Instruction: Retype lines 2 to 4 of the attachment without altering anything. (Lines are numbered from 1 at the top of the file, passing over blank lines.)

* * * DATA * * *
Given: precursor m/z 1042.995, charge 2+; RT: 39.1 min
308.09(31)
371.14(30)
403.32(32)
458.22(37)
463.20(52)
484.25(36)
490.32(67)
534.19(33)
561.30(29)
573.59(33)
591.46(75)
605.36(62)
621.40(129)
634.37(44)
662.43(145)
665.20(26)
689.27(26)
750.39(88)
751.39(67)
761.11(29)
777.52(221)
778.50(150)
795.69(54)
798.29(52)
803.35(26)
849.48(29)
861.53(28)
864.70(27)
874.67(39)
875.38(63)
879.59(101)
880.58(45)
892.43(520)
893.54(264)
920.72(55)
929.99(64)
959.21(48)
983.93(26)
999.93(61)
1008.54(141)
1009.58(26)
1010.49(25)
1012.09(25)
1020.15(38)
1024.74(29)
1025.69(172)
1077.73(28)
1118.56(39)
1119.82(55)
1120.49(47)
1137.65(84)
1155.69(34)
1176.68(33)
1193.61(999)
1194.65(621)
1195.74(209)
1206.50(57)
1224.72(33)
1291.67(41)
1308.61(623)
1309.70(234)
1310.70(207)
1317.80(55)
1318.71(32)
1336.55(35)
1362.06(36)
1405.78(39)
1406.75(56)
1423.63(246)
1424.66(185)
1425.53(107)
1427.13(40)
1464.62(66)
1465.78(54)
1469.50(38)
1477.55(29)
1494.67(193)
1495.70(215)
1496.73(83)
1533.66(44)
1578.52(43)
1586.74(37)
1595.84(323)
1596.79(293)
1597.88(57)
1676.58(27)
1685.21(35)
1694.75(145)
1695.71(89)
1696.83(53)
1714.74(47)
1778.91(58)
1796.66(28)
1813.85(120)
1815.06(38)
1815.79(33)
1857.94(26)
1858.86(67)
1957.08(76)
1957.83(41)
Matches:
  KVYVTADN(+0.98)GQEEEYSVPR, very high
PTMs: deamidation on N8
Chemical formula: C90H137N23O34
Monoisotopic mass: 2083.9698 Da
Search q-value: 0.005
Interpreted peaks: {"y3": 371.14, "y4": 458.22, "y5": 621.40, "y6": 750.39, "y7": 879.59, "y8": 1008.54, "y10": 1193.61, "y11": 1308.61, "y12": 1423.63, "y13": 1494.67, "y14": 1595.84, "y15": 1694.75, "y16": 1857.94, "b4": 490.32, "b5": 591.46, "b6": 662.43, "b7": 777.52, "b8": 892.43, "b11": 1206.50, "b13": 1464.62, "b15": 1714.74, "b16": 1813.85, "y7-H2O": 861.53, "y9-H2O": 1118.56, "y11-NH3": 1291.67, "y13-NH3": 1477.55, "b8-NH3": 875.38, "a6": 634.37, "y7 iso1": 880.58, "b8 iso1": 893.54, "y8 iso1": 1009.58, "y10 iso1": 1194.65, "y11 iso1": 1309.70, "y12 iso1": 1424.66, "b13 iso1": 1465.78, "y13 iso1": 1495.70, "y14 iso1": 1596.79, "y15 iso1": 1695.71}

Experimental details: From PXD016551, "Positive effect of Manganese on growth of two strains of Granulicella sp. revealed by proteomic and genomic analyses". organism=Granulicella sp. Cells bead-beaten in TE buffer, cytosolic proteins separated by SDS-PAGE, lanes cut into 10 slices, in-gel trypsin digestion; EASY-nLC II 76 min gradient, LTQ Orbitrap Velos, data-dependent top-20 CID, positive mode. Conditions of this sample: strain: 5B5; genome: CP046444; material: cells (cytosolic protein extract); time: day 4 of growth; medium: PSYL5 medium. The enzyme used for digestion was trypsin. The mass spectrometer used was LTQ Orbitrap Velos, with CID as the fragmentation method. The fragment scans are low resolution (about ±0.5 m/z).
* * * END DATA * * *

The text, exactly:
308.09(31)
371.14(30)
403.32(32)